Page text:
Sidney Day VC goes to Lord Ashcroft
Lord Ashcroft has the world's largest collection of Victoria Crosses and George Crosses, which is on public display at the Imperial War Museum in London.
Bidding for the Sidney Day medals started at £110,000 and a contest between a telephone bidder and an internet bidder pushed the final hammer price to £160,000 which means that the purchaser paid £192,000 with buyers' commission. The successful telephone bidder was bidding on behalf of the Lord Ashcroft Collection.
Day’s Victoria Cross, the three campaign medals that he was awarded for World War I and two medals for the coronations of George VI and Elizabeth II were sold by order of his family with an emotive archive of material. This included a cigarette case given to him by the parents of a young officer whose life he unsuccessfully tried to save, a leather compass case which stopped a bullet that could have killed him and a Government document compensating him for the destruction of his home and business by German bombers.
Norwich-born Day, who won his VC in 1917, was one of only two men of the Suffolk Regiment ever to be awarded Britain’s highest gallantry decoration, and later went to live in Portsmouth where he narrowly escaped death in the 1941 Blitz.
“Sidney Day’s survival in World War I was nothing short of miraculous,” said Mark Quayle, medals specialist at Dix Noonan Webb. “He suffered five wounds, was saved from serious injury on two occasions when equipment and personal possessions deflected bullets and was twice forced to crawl back to British lines. He was eventually taken prisoner. His later plan to live a quiet life by opening a tea rooms in Portsmouth went somewhat awry when his business and home were destroyed by the Luftwaffe in World War II. Needless to say he survived the bombing.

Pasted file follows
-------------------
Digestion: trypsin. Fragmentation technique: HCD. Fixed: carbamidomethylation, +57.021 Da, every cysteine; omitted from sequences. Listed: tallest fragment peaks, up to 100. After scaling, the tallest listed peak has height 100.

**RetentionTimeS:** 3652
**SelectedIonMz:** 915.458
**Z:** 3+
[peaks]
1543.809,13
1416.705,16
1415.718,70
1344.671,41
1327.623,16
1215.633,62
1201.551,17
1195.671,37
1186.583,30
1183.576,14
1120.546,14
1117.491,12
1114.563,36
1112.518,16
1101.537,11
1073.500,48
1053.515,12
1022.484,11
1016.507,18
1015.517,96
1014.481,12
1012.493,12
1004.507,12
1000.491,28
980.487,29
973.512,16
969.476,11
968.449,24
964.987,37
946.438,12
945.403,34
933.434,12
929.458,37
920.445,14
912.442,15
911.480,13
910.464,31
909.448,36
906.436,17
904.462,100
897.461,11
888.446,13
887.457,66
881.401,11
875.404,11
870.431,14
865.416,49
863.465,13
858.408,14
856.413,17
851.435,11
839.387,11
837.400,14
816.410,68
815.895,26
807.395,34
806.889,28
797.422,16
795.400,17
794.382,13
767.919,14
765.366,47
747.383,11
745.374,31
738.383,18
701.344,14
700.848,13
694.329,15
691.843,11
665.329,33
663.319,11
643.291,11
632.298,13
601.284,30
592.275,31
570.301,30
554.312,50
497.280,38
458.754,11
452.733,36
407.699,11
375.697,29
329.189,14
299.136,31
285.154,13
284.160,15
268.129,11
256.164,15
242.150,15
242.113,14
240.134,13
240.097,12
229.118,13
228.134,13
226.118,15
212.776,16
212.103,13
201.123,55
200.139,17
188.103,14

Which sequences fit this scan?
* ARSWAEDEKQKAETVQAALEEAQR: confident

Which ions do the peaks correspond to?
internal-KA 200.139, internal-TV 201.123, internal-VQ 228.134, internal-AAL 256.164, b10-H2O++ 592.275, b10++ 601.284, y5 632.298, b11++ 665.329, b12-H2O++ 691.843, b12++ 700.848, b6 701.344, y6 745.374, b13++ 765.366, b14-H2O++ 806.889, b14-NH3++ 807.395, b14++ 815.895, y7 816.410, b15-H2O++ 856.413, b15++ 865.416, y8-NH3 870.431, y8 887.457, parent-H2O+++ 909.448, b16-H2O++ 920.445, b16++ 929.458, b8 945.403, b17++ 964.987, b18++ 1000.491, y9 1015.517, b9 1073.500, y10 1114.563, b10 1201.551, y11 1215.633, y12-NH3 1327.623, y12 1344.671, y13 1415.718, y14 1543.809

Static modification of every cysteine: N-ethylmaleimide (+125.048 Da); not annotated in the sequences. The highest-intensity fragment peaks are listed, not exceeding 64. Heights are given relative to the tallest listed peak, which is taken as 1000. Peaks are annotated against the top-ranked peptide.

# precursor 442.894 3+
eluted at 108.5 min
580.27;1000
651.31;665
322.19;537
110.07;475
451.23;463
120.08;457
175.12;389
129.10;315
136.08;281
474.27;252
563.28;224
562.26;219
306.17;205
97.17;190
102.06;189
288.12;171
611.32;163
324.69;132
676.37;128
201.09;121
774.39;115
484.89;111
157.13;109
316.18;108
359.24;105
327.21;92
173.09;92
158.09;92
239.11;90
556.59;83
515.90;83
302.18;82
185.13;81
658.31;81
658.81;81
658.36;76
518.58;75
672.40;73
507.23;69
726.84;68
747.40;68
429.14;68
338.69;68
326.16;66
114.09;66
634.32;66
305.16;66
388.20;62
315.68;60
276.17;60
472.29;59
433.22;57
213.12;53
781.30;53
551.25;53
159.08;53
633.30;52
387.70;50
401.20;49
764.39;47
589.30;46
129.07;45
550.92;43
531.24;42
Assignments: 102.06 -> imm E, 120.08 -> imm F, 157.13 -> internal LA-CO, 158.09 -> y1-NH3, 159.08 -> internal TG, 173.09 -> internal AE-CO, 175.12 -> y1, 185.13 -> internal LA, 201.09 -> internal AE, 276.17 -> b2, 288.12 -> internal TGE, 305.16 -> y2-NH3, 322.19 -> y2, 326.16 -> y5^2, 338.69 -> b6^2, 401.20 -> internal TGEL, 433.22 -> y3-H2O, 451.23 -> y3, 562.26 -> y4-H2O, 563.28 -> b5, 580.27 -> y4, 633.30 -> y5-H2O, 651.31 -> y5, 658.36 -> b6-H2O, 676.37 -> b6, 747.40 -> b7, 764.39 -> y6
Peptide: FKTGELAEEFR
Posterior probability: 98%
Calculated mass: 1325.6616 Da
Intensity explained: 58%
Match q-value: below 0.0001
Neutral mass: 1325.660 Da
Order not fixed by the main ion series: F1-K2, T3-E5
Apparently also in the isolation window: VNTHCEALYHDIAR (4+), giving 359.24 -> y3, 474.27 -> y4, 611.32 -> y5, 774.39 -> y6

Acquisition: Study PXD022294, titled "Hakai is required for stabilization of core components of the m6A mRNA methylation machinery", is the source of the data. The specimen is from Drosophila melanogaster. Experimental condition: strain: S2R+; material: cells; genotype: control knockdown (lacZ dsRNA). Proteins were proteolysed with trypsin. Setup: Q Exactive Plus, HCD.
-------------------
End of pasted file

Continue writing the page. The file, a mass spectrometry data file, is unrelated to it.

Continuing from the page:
“However he was desperately unlucky not to have been rewarded with at least one other gallantry decoration during World War I. He performed the most astonishing feats of bravery over a two-year period before he was eventually given a long-overdue Victoria Cross. Other men of his calibre emerged from the conflict with a row of gallantry awards.”
After years of declining health, partly the result of his old wounds, Sidney died on 17 July 1959 and is buried in Milton Cemetery, Portsmouth. A stone commemorating Day in front of the Norwich War Memorial was dedicated on 26 August 2017 – exactly 100 years after the deeds that won him the Victoria Cross.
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